iPhone 4 antenna: unanswered questions, unearned trust
Damage control, Apple-style.
If I were at the Apple press conference today and was called upon during the Q&A session, this is the question I would have asked:
“You’ve shown some demonstrations of other phones experiencing signal loss when they’re held or touched in certain ways. All cell phones have this problem, you claim. But there’s a difference between the iPhone 4 and these other phones. The iPhone 4 has an antenna that the user can actually touch. The other phones have, at the very least, some thin piece of plastic or other non-conductive material between the user’s hand and the actual antenna. My question is, by choosing an external antenna design, has Apple made the iPhone 4 more susceptible to signal loss due to contact with the user’s hand than other phones with internal antennas?”
Here’s what I suspect Apple’s answer would have been (paraphrasing):
“The external antenna gives the iPhone 4 better reception than earlier iPhones that had internal antennas, as well as many non-Apple phones with internal antennas. Overall, the iPhone 4 gets better reception than its predecessor iPhones.”
If I were allowed a follow-up question, I would have pointed out that Apple didn’t answer my original question:
“I’m not asking about the overall performance of the iPhone 4’s signal reception. I’m asking about one specific design choice and one specific aspect of the Phone 4’s radio performance. Again, my question was, by choosing an external antenna design, has Apple made the iPhone 4 more susceptible to signal loss due to contact with the user’s hand than other phones with internal antennas?”
If Apple didn’t just reiterate its first (non)answer (which is what I suspect would have done), it might have tried something along the lines of pointing out that an external antenna is not very different than an internal antenna that’s just below the surface of a thin cell phone. They might have again cited the videos showing signal loss due to touches, grips, etc., on other phones.
Were I allowed one more follow-up, I would have pointed out that Apple’s proposed solution, its bumper case, provides just a thin layer of rubber and plastic between the antenna and the user’s hand. If that actually mitigates the problem, as Apple claims, then it’s clear that even a thin layer between the user’s hand and the antenna can make a big difference.
But I doubt I’d get that second follow-up, and I’m sure Apple would just reiterate a few of its talking points and move on to the next question.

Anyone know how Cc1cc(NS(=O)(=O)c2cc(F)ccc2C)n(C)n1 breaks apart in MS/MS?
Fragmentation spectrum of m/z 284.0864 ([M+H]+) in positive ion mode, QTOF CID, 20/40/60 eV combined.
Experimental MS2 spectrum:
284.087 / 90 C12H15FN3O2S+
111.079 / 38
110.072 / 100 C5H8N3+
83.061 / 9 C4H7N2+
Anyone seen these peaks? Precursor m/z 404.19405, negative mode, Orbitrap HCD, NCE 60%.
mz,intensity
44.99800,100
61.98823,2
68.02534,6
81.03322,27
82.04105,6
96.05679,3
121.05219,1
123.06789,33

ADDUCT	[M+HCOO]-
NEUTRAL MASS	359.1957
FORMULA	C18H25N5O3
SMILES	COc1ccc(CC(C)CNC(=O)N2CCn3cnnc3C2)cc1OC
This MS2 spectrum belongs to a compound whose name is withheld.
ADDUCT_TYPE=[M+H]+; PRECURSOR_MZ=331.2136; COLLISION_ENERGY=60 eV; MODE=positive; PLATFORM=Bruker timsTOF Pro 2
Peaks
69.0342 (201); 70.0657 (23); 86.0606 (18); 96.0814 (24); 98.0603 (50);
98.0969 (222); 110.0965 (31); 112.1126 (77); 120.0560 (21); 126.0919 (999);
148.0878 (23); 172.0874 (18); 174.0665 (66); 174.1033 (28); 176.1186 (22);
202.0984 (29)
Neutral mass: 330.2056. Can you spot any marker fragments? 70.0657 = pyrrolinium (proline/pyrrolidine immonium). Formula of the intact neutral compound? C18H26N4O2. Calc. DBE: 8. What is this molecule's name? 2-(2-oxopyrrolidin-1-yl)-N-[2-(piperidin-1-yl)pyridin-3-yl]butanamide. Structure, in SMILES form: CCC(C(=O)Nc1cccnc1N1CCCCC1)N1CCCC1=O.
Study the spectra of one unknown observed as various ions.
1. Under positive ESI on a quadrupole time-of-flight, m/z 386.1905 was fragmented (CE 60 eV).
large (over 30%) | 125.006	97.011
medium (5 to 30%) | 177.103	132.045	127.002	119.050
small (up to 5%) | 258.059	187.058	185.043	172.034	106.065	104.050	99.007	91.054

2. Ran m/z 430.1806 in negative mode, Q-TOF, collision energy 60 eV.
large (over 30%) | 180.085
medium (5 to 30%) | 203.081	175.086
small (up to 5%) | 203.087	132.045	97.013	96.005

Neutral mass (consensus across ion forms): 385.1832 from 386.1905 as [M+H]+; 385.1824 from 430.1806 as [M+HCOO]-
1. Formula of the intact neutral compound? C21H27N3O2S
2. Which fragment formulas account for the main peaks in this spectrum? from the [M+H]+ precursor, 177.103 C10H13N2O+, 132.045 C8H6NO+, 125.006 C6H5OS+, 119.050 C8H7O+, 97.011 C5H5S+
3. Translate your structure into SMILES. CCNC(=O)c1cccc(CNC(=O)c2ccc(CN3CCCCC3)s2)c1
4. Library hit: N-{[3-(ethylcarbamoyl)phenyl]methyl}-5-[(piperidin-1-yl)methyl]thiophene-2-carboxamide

Thus ends my pretend Apple press conference.
I would really like these questions to have been asked—not to play “gotcha” or make Apple look bad, but to keep it honest. Maybe Apple’s answer would have been that it doesn’t believe the iPhone 4 is more susceptible to this problem due to its external antenna. Fine, let it go on the record with this answer.
My hunch is that the iPhone 4 is more susceptible to signal loss from hand touches due to its external antenna. I also believe it does get better overall reception than earlier iPhones. What bothers me is that Apple, living up to the worst stereotypes of large corporations, hammers on the latter while never addressing the former. Maybe it has something to do with liability in all the class-action lawsuits, maybe it’s just “how things are done,” I don’t know. But it’s a shame.
Steve Jobs said the following at the press conference:
“Apple’s been around for 34 years. Haven’t we earned the credibility and trust from some of the press to give us a little bit of the benefit of the doubt, of our motivations, and the fact that we’re confident we’re going to solve these problems, we’re going to take care of our users? See, I think we have that trust from our users, but I didn’t see it exhibited from some of the press the last few weeks as this thing was blown so far out of proportion. And I’m not saying we’re not at fault, you know? We didn’t educate enough, because we didn’t understand that everybody didn’t know that every smart phone has weak spots.”
Apple would have earned a lot more trust if it’d been more forthcoming about what I consider to be the obvious questions about the iPhone 4’s use of an external antenna. Apple did point out the “easy target” created by the black line between antennas, but didn’t go a step further and talk frankly about any possible trade-offs of the antenna design itself. “We didn’t educate enough” is not much of an admission of fault. Dave Nanian summarizes:
“So, in sum: there is no problem, all phones have this no problem, a case fixes this no problem, free case to fix your no problem. Got it!”
This is a small example of how and why Apple has failed to completely earn the “benefit of the doubt” Steve Jobs wants for his company.
This article originally appeared at Ars Technica. It is reproduced here with permission.